Viviennes point MrCrumpswife, is that they get benefits, therefore its not unpaid work. Yada yada.

<rolls eyes>

Mrcrumpswife Sun 03-Feb-13 19:52:24

I don't know anything about unpaid work that jobseekers are required to do. I don't think you should worry about that yet

Its well documented as part of the conditionality requirements on the info above in the links and all other DWP info.

calandarbear Sun 03-Feb-13 19:52:19

The threshold is set ridiculously high. If we earned that much we wouldn't claim.
I'm afraid that might be the point.

ItsAllGoingToBeFine Sun 03-Feb-13 19:49:44

Hang on, the conditionality threshold seems to he set quite high - IF you earn over the threshold does that mean you won't be disappointed entitled to anything anyway?

Sarahplane Sun 03-Feb-13 19:44:42

although this may all be a bit academic anyway because I'll probably be made redundant when universal credit has been phased in (I work in housing benefit).

Viviennemary Sun 03-Feb-13 19:41:09

Vision123. I don't know anything about unpaid work that jobseekers are required to do. I don't think you should worry about that yet.

HopAndSkip Sun 03-Feb-13 19:35:46

Oh that's good at least! I had visions of going back to colleges for 2 hour "lesson style" meetings each week or something!!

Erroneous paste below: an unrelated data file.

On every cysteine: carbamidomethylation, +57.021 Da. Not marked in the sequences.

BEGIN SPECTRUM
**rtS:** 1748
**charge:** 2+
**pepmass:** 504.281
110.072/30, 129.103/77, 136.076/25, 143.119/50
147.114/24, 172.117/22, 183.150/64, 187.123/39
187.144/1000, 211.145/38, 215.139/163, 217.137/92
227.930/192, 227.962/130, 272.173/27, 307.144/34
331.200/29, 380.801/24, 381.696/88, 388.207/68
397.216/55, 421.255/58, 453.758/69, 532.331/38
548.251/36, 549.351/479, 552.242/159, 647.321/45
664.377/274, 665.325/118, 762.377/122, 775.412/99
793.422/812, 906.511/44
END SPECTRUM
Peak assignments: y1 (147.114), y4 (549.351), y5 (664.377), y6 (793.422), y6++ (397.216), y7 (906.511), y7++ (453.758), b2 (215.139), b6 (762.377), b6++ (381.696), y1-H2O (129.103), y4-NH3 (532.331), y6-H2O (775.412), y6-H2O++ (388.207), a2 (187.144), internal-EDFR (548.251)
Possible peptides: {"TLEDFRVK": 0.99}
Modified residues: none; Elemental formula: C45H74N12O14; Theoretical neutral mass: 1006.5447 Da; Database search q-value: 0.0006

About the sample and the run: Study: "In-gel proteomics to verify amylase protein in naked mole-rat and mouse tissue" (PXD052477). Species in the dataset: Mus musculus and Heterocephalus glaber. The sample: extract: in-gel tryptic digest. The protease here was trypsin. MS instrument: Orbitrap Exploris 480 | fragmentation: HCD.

OptimisticPessimist Sun 03-Feb-13 19:33:55

They're currently every 6 months and last about 10-15 minutes. I take DD with me and just take something for her to play with while I'm talking to the advisor.

HopAndSkip Sun 03-Feb-13 19:32:08

Does anyone know how often/long the back to work meetings are? I want to wait until DD is 18 months before putting her in nursery to go back to work, but if it's meetings every week I'd have to put her in nursery anyway? hmm

Sarahplane Sun 03-Feb-13 19:27:06

I work 24 hours a week but earn just about the equivalent of nmw for 35 hours (although if nmw goes up im screwed because I'm at work the top of my grade at work and we're on a pay freeze). my dh is on a zero hours contract but hours vary from about 16 hours to 70 hours a week depending on what events are on. on a yearly basis he's earning more than nmw x 35 as well. He's the main earner now but because of the type of work he does the hours vary a lot but it balances out and he loves his job so no plans to change it and he would earn less annually in a job with a steady 35 hours at nmw. if they are now working on real time month to month earnings instead of yearly figures will he be subject to conditions during the odd quiet months? if so who are we safer putting down as the main carer? I can't increase my hours because we can't afford the extra nursery fees.